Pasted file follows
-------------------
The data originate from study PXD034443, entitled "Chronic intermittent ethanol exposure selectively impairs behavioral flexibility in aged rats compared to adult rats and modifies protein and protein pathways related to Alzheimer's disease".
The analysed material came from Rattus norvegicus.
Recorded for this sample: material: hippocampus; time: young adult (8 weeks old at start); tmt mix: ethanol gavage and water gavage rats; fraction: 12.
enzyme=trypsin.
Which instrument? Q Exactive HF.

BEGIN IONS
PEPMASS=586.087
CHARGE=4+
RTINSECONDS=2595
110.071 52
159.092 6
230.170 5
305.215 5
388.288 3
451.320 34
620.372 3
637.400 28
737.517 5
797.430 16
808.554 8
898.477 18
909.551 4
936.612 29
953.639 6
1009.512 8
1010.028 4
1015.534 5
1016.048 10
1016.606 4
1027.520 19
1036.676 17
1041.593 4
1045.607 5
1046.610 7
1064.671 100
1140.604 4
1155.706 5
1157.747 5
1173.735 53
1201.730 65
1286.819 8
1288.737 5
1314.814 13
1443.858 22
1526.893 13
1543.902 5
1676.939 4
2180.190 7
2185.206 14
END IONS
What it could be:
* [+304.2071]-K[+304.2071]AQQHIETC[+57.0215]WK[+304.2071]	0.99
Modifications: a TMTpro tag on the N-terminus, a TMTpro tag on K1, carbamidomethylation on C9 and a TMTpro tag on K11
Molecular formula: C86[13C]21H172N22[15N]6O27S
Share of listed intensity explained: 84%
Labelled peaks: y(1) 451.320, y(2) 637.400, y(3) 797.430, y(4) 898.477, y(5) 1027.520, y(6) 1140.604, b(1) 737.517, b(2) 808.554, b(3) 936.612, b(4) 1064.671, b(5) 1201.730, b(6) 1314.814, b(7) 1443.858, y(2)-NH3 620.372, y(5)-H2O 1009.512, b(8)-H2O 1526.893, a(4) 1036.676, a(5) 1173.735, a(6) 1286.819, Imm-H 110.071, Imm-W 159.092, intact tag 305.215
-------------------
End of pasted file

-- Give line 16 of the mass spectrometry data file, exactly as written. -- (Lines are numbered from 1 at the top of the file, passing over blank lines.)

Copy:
620.372 3